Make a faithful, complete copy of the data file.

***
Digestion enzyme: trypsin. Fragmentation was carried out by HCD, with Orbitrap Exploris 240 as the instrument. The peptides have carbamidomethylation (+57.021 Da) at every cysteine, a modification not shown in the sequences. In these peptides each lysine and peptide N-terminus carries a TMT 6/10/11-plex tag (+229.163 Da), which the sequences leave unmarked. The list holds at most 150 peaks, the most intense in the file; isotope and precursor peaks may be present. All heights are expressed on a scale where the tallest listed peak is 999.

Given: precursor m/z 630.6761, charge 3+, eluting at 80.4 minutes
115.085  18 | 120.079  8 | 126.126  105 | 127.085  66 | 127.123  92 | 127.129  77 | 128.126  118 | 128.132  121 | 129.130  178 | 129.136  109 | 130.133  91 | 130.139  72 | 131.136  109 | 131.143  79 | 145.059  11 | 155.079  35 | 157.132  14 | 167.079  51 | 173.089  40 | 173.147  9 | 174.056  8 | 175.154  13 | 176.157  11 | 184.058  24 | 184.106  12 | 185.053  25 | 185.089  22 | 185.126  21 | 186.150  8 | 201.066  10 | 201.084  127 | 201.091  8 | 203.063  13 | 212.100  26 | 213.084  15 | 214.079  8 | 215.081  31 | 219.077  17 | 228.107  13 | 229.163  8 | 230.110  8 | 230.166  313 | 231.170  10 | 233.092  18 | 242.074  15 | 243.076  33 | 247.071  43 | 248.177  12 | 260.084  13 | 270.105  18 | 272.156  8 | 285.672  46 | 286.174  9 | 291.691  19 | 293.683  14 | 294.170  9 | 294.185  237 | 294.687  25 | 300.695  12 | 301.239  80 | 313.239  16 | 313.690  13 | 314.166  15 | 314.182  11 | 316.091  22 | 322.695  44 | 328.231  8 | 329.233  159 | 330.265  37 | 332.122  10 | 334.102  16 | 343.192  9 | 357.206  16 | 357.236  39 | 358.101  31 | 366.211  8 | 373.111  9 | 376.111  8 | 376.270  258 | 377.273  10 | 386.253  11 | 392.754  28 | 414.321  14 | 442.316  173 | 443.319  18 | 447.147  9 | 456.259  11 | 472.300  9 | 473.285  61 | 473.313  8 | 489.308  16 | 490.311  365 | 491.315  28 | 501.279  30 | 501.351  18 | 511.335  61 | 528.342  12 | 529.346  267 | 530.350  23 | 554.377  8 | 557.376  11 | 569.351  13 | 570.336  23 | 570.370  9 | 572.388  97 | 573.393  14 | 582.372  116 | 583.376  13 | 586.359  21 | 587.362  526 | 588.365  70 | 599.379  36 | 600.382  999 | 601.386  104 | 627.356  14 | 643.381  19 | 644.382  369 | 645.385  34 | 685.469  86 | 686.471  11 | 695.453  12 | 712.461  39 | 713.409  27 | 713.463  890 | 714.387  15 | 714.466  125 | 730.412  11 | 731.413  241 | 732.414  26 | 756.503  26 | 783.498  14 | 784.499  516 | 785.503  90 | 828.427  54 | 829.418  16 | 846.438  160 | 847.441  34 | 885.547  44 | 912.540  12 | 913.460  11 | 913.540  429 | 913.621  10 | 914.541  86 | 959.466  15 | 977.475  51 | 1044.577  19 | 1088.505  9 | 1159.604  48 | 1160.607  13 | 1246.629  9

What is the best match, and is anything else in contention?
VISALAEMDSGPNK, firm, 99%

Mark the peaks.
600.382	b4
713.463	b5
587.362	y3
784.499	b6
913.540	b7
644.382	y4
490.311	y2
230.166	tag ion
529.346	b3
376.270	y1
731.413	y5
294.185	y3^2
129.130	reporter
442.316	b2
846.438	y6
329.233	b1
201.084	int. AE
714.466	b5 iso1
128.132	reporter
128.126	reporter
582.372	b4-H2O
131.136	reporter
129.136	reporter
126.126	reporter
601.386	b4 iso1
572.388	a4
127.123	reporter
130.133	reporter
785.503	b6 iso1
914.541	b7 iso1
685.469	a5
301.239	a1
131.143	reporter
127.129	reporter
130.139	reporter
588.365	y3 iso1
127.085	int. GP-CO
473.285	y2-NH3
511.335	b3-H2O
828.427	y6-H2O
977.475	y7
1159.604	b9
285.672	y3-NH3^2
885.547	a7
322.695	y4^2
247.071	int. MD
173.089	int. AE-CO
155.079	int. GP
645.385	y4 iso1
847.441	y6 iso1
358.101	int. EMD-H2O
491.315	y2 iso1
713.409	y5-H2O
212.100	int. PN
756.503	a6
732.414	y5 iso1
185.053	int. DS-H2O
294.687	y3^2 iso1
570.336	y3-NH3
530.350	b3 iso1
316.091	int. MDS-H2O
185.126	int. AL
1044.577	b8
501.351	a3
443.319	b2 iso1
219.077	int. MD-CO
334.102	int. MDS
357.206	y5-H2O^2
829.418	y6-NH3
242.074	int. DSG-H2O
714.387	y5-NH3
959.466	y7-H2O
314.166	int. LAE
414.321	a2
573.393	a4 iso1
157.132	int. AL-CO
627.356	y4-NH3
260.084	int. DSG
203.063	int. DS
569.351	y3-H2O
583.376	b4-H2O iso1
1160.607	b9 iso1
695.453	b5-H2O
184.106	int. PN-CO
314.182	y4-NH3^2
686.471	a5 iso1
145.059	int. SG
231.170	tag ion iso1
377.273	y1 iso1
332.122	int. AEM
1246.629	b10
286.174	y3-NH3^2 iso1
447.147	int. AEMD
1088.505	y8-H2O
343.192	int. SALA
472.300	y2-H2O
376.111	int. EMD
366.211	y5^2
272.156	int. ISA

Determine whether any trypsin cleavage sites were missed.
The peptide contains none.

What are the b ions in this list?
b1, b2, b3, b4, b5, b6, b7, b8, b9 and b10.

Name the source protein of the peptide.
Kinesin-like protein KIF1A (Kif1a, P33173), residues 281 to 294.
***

Digestion enzyme: trypsin. Fragmentation was carried out by HCD, with Orbitrap Exploris 240 as the instrument. The peptides have carbamidomethylation (+57.021 Da) at every cysteine, a modification not shown in the sequences. In these peptides each lysine and peptide N-terminus carries a TMT 6/10/11-plex tag (+229.163 Da), which the sequences leave unmarked. The list holds at most 150 peaks, the most intense in the file; isotope and precursor peaks may be present. All heights are expressed on a scale where the tallest listed peak is 999.

Given: precursor m/z 630.6761, charge 3+, eluting at 80.4 minutes
115.085  18 | 120.079  8 | 126.126  105 | 127.085  66 | 127.123  92 | 127.129  77 | 128.126  118 | 128.132  121 | 129.130  178 | 129.136  109 | 130.133  91 | 130.139  72 | 131.136  109 | 131.143  79 | 145.059  11 | 155.079  35 | 157.132  14 | 167.079  51 | 173.089  40 | 173.147  9 | 174.056  8 | 175.154  13 | 176.157  11 | 184.058  24 | 184.106  12 | 185.053  25 | 185.089  22 | 185.126  21 | 186.150  8 | 201.066  10 | 201.084  127 | 201.091  8 | 203.063  13 | 212.100  26 | 213.084  15 | 214.079  8 | 215.081  31 | 219.077  17 | 228.107  13 | 229.163  8 | 230.110  8 | 230.166  313 | 231.170  10 | 233.092  18 | 242.074  15 | 243.076  33 | 247.071  43 | 248.177  12 | 260.084  13 | 270.105  18 | 272.156  8 | 285.672  46 | 286.174  9 | 291.691  19 | 293.683  14 | 294.170  9 | 294.185  237 | 294.687  25 | 300.695  12 | 301.239  80 | 313.239  16 | 313.690  13 | 314.166  15 | 314.182  11 | 316.091  22 | 322.695  44 | 328.231  8 | 329.233  159 | 330.265  37 | 332.122  10 | 334.102  16 | 343.192  9 | 357.206  16 | 357.236  39 | 358.101  31 | 366.211  8 | 373.111  9 | 376.111  8 | 376.270  258 | 377.273  10 | 386.253  11 | 392.754  28 | 414.321  14 | 442.316  173 | 443.319  18 | 447.147  9 | 456.259  11 | 472.300  9 | 473.285  61 | 473.313  8 | 489.308  16 | 490.311  365 | 491.315  28 | 501.279  30 | 501.351  18 | 511.335  61 | 528.342  12 | 529.346  267 | 530.350  23 | 554.377  8 | 557.376  11 | 569.351  13 | 570.336  23 | 570.370  9 | 572.388  97 | 573.393  14 | 582.372  116 | 583.376  13 | 586.359  21 | 587.362  526 | 588.365  70 | 599.379  36 | 600.382  999 | 601.386  104 | 627.356  14 | 643.381  19 | 644.382  369 | 645.385  34 | 685.469  86 | 686.471  11 | 695.453  12 | 712.461  39 | 713.409  27 | 713.463  890 | 714.387  15 | 714.466  125 | 730.412  11 | 731.413  241 | 732.414  26 | 756.503  26 | 783.498  14 | 784.499  516 | 785.503  90 | 828.427  54 | 829.418  16 | 846.438  160 | 847.441  34 | 885.547  44 | 912.540  12 | 913.460  11 | 913.540  429 | 913.621  10 | 914.541  86 | 959.466  15 | 977.475  51 | 1044.577  19 | 1088.505  9 | 1159.604  48 | 1160.607  13 | 1246.629  9

What is the best match, and is anything else in contention?
VISALAEMDSGPNK, firm, 99%

Mark the peaks.
600.382	b4
713.463	b5
587.362	y3
784.499	b6
913.540	b7
644.382	y4
490.311	y2
230.166	tag ion
529.346	b3
376.270	y1
731.413	y5
294.185	y3^2
129.130	reporter
442.316	b2
846.438	y6
329.233	b1
201.084	int. AE
714.466	b5 iso1
128.132	reporter
128.126	reporter
582.372	b4-H2O
131.136	reporter
129.136	reporter
126.126	reporter
601.386	b4 iso1
572.388	a4
127.123	reporter
130.133	reporter
785.503	b6 iso1
914.541	b7 iso1
685.469	a5
301.239	a1
131.143	reporter
127.129	reporter
130.139	reporter
588.365	y3 iso1
127.085	int. GP-CO
473.285	y2-NH3
511.335	b3-H2O
828.427	y6-H2O
977.475	y7
1159.604	b9
285.672	y3-NH3^2
885.547	a7
322.695	y4^2
247.071	int. MD
173.089	int. AE-CO
155.079	int. GP
645.385	y4 iso1
847.441	y6 iso1
358.101	int. EMD-H2O
491.315	y2 iso1
713.409	y5-H2O
212.100	int. PN
756.503	a6
732.414	y5 iso1
185.053	int. DS-H2O
294.687	y3^2 iso1
570.336	y3-NH3
530.350	b3 iso1
316.091	int. MDS-H2O
185.126	int. AL
1044.577	b8
501.351	a3
443.319	b2 iso1
219.077	int. MD-CO
334.102	int. MDS
357.206	y5-H2O^2
829.418	y6-NH3
242.074	int. DSG-H2O
714.387	y5-NH3
959.466	y7-H2O
314.166	int. LAE
414.321	a2
573.393	a4 iso1
157.132	int. AL-CO
627.356	y4-NH3
260.084	int. DSG
203.063	int. DS
569.351	y3-H2O
583.376	b4-H2O iso1
1160.607	b9 iso1
695.453	b5-H2O
184.106	int. PN-CO
314.182	y4-NH3^2
686.471	a5 iso1
145.059	int. SG
231.170	tag ion iso1
377.273	y1 iso1
332.122	int. AEM
1246.629	b10
286.174	y3-NH3^2 iso1
447.147	int. AEMD
1088.505	y8-H2O
343.192	int. SALA
472.300	y2-H2O
376.111	int. EMD
366.211	y5^2
272.156	int. ISA

Determine whether any trypsin cleavage sites were missed.
The peptide contains none.

What are the b ions in this list?
b1, b2, b3, b4, b5, b6, b7, b8, b9 and b10.

Name the source protein of the peptide.
Kinesin-like protein KIF1A (Kif1a, P33173), residues 281 to 294.